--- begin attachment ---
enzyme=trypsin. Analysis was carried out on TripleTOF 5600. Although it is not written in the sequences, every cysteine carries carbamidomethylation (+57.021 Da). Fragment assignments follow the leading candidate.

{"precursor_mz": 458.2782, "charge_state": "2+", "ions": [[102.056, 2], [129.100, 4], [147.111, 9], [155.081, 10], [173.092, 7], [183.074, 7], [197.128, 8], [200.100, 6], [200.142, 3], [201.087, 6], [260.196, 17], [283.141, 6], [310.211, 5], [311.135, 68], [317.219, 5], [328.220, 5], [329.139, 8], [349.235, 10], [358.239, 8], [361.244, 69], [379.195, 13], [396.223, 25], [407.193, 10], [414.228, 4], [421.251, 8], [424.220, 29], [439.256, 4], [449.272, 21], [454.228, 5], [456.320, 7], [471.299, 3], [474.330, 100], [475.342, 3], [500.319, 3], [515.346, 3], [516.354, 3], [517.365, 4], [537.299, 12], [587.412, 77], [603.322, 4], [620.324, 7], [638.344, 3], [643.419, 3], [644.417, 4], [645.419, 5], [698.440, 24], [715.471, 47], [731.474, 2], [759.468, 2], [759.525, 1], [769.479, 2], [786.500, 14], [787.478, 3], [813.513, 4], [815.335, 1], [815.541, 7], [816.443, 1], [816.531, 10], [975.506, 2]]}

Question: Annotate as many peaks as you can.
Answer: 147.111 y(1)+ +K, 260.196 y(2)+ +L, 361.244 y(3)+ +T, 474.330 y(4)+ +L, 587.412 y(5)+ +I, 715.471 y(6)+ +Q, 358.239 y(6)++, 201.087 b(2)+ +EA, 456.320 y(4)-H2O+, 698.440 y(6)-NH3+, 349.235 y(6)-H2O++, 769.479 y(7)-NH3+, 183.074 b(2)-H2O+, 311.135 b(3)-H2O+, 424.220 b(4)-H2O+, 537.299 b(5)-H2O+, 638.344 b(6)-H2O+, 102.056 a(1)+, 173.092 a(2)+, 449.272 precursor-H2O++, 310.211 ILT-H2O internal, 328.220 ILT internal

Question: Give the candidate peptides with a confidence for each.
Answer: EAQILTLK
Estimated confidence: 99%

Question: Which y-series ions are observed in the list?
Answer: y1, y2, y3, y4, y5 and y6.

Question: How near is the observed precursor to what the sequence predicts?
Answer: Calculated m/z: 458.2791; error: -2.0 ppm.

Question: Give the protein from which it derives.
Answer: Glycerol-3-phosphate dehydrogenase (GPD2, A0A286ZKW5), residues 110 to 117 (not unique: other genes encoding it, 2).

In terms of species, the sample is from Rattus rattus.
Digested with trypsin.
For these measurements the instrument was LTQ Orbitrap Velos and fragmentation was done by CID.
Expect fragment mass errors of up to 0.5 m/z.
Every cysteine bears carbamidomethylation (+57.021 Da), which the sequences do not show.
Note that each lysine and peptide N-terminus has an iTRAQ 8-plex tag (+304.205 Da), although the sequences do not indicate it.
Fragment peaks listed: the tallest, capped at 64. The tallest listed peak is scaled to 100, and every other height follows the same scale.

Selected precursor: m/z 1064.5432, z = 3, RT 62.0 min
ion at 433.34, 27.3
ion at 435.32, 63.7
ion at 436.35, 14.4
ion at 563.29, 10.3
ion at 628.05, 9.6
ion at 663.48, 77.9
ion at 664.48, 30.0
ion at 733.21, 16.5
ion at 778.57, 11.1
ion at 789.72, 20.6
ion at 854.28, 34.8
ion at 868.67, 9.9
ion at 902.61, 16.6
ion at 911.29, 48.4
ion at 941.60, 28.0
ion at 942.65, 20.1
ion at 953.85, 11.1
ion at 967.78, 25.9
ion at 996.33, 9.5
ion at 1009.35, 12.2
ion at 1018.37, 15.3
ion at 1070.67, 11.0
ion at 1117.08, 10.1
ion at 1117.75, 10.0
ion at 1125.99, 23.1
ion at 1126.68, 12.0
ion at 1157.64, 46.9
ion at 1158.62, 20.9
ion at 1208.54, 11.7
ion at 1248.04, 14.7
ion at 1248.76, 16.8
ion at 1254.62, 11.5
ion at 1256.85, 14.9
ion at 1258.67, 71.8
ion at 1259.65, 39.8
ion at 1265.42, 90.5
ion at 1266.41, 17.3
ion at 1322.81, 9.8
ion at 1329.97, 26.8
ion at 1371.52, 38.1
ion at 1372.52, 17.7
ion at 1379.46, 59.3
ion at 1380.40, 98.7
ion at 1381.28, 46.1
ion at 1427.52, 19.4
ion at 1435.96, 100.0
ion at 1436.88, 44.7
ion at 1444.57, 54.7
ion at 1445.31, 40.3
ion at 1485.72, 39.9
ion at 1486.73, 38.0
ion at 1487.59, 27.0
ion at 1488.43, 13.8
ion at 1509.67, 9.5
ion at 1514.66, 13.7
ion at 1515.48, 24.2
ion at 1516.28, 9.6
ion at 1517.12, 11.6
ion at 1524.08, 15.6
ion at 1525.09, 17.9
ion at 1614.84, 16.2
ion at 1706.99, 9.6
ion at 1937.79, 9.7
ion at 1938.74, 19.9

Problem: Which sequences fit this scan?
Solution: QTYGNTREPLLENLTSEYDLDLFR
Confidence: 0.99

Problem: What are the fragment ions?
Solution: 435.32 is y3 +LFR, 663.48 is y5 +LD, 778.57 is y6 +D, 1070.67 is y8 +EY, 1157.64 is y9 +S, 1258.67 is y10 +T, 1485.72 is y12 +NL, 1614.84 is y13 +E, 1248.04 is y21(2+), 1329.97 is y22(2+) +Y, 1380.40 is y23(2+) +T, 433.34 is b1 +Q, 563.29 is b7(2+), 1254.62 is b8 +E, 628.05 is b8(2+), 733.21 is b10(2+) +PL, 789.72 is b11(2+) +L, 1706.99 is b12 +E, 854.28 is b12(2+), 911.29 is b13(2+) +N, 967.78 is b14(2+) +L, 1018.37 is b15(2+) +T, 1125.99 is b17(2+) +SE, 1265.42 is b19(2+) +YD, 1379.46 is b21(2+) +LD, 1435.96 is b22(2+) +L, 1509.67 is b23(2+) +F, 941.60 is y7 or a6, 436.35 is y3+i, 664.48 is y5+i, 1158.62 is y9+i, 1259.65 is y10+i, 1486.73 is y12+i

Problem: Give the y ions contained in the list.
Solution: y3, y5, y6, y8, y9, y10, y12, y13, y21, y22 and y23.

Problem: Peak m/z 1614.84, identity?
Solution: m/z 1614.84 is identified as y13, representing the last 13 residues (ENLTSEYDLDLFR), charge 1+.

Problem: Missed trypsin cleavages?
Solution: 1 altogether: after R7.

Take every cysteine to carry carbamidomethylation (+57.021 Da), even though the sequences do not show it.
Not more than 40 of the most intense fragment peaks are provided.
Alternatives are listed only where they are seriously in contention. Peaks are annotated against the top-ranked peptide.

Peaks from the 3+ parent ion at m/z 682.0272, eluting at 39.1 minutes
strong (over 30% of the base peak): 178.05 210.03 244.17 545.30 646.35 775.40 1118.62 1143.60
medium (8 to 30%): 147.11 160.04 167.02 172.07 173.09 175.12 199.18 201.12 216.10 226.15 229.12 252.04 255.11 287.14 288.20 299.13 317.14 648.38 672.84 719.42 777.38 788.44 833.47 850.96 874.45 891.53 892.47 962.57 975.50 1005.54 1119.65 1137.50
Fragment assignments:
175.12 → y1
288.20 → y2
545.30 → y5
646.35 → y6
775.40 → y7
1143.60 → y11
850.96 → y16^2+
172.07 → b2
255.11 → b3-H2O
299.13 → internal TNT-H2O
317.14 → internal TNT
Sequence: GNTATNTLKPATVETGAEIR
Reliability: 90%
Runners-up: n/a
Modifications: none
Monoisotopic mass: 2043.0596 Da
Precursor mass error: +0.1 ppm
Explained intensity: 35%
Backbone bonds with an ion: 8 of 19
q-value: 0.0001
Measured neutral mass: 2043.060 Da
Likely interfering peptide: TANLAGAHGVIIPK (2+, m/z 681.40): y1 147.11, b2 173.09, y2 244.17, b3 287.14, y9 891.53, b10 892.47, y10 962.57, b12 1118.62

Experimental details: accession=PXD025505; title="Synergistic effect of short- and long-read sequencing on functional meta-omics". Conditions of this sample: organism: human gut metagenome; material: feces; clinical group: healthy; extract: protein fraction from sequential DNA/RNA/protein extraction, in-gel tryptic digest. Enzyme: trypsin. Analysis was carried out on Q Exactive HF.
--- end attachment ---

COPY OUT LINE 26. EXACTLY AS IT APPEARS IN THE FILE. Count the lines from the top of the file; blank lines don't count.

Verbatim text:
ion at 628.05, 9.6